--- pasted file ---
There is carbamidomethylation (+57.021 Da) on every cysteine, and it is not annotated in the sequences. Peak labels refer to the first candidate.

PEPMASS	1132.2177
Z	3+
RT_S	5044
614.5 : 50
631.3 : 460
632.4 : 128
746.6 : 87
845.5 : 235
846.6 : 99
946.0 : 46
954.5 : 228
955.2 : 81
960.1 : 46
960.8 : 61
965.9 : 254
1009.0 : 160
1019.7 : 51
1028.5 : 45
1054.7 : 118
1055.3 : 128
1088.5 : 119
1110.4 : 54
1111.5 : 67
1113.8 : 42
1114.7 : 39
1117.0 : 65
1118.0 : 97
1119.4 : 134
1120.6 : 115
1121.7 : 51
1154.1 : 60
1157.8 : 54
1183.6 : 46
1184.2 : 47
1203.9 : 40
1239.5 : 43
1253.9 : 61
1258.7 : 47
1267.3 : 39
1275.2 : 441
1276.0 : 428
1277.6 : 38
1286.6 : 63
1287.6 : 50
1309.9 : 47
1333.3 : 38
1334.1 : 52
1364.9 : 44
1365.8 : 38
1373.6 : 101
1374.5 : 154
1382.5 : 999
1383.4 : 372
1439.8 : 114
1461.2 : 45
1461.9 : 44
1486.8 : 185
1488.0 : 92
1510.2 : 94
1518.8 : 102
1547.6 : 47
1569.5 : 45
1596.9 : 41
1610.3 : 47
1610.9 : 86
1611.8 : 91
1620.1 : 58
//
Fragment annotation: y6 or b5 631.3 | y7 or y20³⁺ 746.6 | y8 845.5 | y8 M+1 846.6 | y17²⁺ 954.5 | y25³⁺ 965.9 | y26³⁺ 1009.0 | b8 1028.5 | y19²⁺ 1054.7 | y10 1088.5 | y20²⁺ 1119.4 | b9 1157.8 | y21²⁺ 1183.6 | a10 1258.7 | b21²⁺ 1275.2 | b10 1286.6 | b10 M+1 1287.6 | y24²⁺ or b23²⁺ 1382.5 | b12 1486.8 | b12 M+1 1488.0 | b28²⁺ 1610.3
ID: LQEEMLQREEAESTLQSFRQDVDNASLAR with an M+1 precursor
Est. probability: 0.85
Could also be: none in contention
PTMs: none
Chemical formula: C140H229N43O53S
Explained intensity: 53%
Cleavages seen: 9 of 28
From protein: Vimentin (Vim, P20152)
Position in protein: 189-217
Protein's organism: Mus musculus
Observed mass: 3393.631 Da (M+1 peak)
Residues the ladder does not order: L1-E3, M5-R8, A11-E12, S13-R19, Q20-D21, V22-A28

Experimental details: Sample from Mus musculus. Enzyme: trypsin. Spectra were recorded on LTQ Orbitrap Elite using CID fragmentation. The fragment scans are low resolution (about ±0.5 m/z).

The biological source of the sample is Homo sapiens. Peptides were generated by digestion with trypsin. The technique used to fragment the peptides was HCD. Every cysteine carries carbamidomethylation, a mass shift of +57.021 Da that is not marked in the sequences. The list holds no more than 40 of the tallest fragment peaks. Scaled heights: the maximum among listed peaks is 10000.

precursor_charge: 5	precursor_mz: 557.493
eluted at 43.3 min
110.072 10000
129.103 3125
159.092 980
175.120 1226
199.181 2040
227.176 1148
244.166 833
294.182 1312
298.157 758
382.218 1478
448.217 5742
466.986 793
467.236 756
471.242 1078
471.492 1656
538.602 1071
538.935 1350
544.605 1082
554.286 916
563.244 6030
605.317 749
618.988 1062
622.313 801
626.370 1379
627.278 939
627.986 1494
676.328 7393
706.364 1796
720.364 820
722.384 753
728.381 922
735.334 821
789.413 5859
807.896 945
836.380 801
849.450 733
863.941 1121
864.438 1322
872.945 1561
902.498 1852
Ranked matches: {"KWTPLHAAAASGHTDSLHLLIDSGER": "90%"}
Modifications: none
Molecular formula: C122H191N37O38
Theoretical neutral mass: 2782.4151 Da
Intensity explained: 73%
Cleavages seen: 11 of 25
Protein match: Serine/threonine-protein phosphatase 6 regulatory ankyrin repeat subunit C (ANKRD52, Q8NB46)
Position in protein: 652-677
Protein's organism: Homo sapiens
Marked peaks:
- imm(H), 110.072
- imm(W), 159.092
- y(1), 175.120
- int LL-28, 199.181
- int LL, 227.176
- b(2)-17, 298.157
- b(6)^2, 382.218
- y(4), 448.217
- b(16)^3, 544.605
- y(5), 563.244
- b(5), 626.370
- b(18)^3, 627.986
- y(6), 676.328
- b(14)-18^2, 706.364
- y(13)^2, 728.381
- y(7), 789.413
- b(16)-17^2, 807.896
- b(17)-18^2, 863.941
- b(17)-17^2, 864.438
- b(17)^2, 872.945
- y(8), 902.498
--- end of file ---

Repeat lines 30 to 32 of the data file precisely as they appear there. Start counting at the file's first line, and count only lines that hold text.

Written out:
1120.6 : 115
1121.7 : 51
1154.1 : 60